Creditors Voluntary Liquidation Explained

Creditors Voluntary Liquidation Explained

Liquidating a company can take two main forms; voluntary or compulsory.

A compulsory liquidation happens when a creditor applies to the High Court for a winding up order. If the petition is granted then the Official Receiver takes control of the process and liquidates any assets for the benefit of the creditors as a whole.

The voluntary form again takes two routes.

If the company is insolvent then the directors may apply for a Creditors Voluntary Liquidation (CVL).

Where the firm does have the resources to pay its debts then the process is called a ‘Members Voluntary Liquidation’ (MVL).

Companies that suffer a downturn in trade, such as the loss of a major customer may find themselves in a position where to continue to trade would prove to be illegal. In this case they may choose to petition the court for a CVL.

Trading whilst insolvent and where there is no prospect of creditors being paid would fall within the purview of wrongful trading and is a serious offence for company directors.

The first step is for the directors to call a members meeting. This is for the purpose of examining the position and passing a resolution to liquidate the company. The members will also be required to nominate a liquidator at this point and to resolve to cease trading.

Once the resolution is passed the company is officially in liquidation however the liquidator is only allowed to sell off perishable goods and secure the premises and any assets. The liquidators’ position only becomes official once ratified by the Creditors meeting.

Following the members meeting the directors are required to call a creditors meeting. The creditors need to be informed of the state of affairs of the company and will need to choose a liquidator. Generally speaking this will be the members’ nominated liquidator.

There are a series of specific requirements around the holding of a creditors meeting that directors must abide by and a good liquidator or insolvency practitioner will help guide you through this. The requirements include;

  • every known creditor must be given at least seven days’ notice by post
  • the notice must be advertised in the London Gazette and two newspapers local to the company’s principal place of business in the previous six months
  • the notice is required to give the name and address of an insolvency practitioner who will supply information on the company’s affairs free of charge, or an address where a list of the names and addresses of the company’s creditors will be available for inspection free of charge two business days before the meeting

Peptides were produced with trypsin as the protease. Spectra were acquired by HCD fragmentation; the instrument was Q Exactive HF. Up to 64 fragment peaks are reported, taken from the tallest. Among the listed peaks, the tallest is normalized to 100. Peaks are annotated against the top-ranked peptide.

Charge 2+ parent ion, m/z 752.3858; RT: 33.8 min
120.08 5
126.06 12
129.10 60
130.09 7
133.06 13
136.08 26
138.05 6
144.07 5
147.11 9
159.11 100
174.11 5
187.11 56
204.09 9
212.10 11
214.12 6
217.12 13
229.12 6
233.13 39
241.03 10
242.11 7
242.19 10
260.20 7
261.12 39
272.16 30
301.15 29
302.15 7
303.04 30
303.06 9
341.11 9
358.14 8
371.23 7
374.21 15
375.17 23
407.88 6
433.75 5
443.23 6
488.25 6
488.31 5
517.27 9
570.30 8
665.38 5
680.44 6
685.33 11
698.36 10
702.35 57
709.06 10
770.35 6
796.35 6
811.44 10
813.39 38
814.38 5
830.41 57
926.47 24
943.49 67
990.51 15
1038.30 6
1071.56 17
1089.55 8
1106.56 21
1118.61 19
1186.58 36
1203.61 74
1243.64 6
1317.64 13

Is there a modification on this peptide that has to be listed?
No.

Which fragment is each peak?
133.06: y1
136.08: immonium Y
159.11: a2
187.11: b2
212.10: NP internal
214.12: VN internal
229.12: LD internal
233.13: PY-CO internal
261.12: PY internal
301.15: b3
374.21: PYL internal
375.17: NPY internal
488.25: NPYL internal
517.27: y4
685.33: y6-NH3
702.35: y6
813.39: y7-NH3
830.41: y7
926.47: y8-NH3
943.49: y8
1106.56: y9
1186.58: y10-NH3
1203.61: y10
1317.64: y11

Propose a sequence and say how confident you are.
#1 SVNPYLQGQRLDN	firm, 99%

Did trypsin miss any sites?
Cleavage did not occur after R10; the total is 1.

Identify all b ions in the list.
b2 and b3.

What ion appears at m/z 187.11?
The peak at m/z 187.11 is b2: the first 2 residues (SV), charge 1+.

• the directors must prepare a statement of the company’s affairs, swear it and present it to the meeting of creditors
  • one of the directors must preside at the meeting
  • the liquidator nominated by the members must attend the creditors’ meeting and report on any powers exercised since the members’ meeting

The creditors are allowed to ask questions on any matter that needs clarification and will need to pass a resolution to appoint the liquidator.

The creditors may also choose to appoint a liquidation committee to oversee the progress of the process and assist the liquidator where needed.

Once appointed the liquidator takes full control of the business which should by this point not be trading. They will make a full inventory of the assets of the firm and go about the work of realising cash from these.

The liquidator may choose to sell through trade sales or an auction but will need to balance the need for a speedy resolution with the requirement to realise as much cash for the creditors as is possible.

The liquidator will also provide a report into the conduct of the directors and recommend whether any further action is required.

Once the assets have been sold off then the liquidator will pay the creditors a dividend but in the order of seniority. This means that secured creditors will take preference over unsecured.

Finally the company will be struck off the companies house register, thus ending the life of the firm.

Company directors need to be aware that a CVL or MVL are only two of the options available for companies in trouble. Executives should take full professional and qualified advice from an insolvency professional before choosing one route or another as there may be a more applicable solution for their company.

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